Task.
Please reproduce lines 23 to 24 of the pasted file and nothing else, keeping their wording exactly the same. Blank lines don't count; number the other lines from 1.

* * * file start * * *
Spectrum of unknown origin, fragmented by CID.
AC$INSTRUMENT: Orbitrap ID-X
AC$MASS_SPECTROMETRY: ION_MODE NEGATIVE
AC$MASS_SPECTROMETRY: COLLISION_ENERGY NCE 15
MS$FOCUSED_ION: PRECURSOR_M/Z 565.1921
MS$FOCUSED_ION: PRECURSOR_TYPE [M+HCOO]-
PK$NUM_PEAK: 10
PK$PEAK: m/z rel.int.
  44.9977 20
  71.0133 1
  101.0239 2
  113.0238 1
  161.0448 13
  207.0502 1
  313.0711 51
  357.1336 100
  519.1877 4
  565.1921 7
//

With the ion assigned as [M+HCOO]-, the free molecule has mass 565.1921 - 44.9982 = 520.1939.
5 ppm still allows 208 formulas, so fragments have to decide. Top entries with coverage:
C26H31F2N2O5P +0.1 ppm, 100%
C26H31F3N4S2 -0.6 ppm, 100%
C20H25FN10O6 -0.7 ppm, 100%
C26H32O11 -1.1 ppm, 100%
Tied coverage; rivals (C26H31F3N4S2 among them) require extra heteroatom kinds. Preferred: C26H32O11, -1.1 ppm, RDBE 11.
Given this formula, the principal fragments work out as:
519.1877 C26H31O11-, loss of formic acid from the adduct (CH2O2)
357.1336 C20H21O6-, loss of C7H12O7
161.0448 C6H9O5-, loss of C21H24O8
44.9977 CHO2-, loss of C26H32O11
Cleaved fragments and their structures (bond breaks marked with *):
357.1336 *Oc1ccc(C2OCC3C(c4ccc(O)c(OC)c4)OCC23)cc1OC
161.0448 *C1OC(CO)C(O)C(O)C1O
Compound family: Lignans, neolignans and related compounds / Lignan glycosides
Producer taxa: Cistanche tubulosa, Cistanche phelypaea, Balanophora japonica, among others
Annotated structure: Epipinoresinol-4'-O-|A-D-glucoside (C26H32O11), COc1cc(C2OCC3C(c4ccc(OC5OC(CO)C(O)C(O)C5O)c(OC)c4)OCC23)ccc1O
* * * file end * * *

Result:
C26H31F3N4S2 -0.6 ppm, 100%
C20H25FN10O6 -0.7 ppm, 100%